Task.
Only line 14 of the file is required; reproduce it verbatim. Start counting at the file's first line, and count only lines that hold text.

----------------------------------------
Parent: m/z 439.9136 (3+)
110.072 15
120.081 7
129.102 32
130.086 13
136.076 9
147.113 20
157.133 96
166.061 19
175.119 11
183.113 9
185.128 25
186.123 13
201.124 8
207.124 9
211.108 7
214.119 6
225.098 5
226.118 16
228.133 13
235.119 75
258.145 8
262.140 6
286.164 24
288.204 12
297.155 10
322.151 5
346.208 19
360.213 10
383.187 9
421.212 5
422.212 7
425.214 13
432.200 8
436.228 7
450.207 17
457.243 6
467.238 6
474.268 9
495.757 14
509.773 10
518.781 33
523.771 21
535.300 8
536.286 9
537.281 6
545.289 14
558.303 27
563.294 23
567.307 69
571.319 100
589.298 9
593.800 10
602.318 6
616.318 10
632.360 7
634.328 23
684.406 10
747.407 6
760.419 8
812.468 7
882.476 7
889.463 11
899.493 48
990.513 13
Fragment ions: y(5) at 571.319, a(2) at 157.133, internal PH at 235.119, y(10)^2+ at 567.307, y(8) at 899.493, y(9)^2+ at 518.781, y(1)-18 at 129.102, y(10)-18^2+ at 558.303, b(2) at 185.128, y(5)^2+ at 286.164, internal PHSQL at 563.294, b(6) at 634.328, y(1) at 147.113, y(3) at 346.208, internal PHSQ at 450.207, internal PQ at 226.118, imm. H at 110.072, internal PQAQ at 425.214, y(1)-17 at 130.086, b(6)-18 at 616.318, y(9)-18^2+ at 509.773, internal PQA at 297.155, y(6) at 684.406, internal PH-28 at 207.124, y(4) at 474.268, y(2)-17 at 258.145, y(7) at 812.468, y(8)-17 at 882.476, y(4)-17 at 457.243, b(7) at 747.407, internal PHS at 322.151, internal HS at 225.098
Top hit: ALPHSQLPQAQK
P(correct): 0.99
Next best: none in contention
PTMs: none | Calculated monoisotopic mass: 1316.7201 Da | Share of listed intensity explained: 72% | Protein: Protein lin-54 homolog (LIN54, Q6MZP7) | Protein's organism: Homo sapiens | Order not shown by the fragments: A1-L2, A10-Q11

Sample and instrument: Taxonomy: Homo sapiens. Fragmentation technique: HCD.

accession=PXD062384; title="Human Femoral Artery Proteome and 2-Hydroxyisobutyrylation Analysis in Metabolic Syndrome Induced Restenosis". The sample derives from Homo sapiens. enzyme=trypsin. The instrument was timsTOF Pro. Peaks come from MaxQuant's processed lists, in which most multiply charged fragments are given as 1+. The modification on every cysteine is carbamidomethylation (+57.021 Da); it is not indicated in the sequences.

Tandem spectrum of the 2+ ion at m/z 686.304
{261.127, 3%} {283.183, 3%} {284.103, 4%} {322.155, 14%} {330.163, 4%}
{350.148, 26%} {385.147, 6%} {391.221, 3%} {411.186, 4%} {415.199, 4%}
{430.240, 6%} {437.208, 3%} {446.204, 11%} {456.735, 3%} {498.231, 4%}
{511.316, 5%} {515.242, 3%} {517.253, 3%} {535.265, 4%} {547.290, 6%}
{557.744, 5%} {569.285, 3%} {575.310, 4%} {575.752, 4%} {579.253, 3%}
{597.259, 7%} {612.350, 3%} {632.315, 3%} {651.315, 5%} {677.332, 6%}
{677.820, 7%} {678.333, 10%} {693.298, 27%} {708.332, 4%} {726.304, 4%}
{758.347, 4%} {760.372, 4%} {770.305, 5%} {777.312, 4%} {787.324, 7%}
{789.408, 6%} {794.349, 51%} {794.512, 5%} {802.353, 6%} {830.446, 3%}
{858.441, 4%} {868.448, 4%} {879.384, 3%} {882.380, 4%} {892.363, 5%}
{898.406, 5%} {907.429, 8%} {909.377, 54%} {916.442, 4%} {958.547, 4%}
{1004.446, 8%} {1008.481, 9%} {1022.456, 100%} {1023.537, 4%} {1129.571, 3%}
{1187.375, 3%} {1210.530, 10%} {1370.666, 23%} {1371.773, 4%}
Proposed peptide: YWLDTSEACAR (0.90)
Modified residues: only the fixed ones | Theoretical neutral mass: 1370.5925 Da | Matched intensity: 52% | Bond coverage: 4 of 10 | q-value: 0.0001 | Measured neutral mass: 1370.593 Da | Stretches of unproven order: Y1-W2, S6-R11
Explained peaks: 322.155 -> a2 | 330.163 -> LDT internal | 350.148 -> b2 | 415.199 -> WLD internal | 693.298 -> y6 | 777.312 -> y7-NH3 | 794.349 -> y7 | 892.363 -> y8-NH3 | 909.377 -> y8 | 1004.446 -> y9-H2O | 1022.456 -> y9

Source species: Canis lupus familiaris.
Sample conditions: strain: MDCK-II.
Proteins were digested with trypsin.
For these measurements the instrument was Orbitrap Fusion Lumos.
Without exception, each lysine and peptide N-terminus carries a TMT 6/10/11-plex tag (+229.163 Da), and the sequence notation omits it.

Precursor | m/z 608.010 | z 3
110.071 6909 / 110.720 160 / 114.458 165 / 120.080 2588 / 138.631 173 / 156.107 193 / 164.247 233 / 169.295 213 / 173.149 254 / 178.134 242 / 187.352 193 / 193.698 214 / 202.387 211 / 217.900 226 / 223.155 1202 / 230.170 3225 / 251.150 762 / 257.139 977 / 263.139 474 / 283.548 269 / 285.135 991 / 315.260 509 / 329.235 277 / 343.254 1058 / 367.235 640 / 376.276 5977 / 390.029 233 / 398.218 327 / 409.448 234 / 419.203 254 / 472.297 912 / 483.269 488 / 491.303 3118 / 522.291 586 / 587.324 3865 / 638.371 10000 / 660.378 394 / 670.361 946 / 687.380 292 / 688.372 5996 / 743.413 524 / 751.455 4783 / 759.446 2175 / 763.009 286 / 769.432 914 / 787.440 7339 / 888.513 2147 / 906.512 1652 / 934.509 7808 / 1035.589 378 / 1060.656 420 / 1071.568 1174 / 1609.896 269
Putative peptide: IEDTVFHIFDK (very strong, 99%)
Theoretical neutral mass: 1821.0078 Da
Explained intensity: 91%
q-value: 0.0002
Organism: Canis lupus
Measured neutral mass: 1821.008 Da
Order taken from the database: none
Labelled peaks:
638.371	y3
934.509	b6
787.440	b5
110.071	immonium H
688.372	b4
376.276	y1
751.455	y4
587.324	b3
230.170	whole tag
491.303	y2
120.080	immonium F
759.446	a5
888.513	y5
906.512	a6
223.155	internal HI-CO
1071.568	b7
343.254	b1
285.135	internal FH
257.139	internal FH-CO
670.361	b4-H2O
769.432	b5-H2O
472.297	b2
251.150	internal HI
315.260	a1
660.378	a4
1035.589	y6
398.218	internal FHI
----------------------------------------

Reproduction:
201.124 8